Posts Tagged ‘Raising Arizona’

LA Homeless Activist Thinks US Policy Like Dysfunctional Father

July 16, 2014

Los Angeles Mayor Eric Garcetti has convened with nonprofit groups to shelter undocumented immigrant children in L.A. while they await court hearings on whether they can remain in the United States. KCAL9′s Bobby Kaple reports Garcetti said at a forum Tuesday the Department of Health and Human Services reached out to him about the possibility as federal authorities grapple with where to place undocumented children, fueling an ongoing debate about the nation’s immigration policies, which have led to rallies in Murrieta and across the Southland this month. Homeless activist Ted Hayes, who has lived in L.A. for three decades, opposes the idea, insisting there are American kids on city streets who need help first.“It’s kind of a slap in the face to U.S. citizens,” Hayes said. “It’s embarrassing. It’s hurtful. Because it’s like a father saying that he loves children outside of the family more than he loves his own.” LA homeless activist thinks US like dysfunctional father.


stealing huggies raising arizona

Ask The Eye Prison Life is Structured – More’n Some People Care For

November 21, 2013

Dear Eye View

Years ago, before we were married, my husband suggested we write to prisoners all over the country to get their thoughts about life. I was dismissive of it for all the reasons someone might be wary of writing to prisoners. Over the years, whenever we got in fights about my not paying enough attention to his creative endeavors, I would think back to this idea and recognize that it was interesting. Well, it turns out he’d gone ahead and sent out his survey to prisoners. He rented a post office box and the ensuing correspondence has continued for seven years. I only recently learned of it because some of these men are starting to be released. I am sympathetic to those recently released from prison and the challenges they face. But my husband is not prepared for the role he has come to play in these men’s lives. Several have shown up at our house wanting to speak to my husband. It is unsettling, and I am afraid to disappoint them. My husband can’t say no to these men’s repeated, insistent requests to visit our house, borrow the car, get help finding work. I feel terrible cutting these people off after they evidently know so much about us and have considerable emotional investment in our family, but I do not want them in my life or my young child’s lives. I feel like everything I don’t like about my husband is part of this predicament: carelessness with others’ feelings and time, inability to finish projects, poor planning, and general lack of awareness about social justice issues. What should I do about these men when they show up or contact me, and what on earth do I do about my idiot husband?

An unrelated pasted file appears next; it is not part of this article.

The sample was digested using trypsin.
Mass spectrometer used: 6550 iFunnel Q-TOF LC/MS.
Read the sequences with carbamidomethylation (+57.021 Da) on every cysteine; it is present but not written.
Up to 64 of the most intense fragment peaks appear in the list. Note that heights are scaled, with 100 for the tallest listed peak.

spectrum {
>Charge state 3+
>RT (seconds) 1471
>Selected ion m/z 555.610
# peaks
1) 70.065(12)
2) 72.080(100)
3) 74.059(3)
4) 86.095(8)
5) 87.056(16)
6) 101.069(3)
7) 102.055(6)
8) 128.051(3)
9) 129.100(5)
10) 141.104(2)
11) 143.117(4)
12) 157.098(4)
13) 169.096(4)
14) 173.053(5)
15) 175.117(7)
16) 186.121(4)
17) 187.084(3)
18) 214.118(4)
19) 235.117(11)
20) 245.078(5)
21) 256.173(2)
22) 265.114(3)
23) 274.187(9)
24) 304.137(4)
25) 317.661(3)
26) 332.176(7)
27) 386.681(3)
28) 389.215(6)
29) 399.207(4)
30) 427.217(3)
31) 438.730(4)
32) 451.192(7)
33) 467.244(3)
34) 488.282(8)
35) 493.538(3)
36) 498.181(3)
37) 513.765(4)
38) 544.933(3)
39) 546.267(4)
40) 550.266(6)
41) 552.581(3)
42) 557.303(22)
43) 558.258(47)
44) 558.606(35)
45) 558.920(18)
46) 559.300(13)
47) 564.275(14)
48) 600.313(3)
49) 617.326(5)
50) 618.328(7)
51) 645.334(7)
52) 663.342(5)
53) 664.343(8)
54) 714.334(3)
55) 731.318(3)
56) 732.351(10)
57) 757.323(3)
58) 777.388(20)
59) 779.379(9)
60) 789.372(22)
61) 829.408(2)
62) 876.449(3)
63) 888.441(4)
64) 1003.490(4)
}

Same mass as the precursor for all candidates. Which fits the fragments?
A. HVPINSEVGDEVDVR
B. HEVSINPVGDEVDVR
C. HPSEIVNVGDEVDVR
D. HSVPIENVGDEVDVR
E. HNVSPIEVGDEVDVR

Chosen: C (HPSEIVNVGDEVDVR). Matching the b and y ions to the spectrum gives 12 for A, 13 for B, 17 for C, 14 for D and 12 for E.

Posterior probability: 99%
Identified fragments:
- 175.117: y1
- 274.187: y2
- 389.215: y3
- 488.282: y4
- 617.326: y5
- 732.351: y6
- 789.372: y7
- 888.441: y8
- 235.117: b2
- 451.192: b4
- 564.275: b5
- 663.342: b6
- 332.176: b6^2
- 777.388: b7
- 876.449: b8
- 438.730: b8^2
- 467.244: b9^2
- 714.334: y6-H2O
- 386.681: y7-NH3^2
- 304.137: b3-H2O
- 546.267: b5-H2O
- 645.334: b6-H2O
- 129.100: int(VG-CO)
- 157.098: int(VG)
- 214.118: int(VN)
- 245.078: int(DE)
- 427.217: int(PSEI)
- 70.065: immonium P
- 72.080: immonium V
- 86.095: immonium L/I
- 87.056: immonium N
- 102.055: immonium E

Not a Prison Wife
Dear NPW
I understand your concern. That’s quite a bill of indictment you lay out against your husband—and yourself. For some reason you married this reckless dreamer and have a child with him, and now your family is in potential peril because a whole bunch of ex-cons expect him to be their benefactor. My only advise is keep the trailer door locked and hid the child.
Hope this helps

Raising Arizona Mother Arrested After Forgetting Baby On Roof of Car

June 3, 2012

PHOENIX — A woman has been charged with aggravated DUI and child abuse after her 1-month-old baby was found abandoned in the street. Police were called to the area of 45th Avenue and Cholla early Saturday morning after a child was found sitting in a car seat in the middle of the road.While investigating the scene, two witnesses approached the officers and identified the mother as 19-year-old Catalina Clouser. The witnesses said they had been smoking marijuana with Clouser and her boyfriend earlier in the evening at a nearby park. Clouser decided to leave the house around midnight with her baby asleep in a car seat. Before driving away, Clouser apparently forgot that she had left her child sitting on the roof of her car.

H. I…..Sometimes it’s a hard world for small things.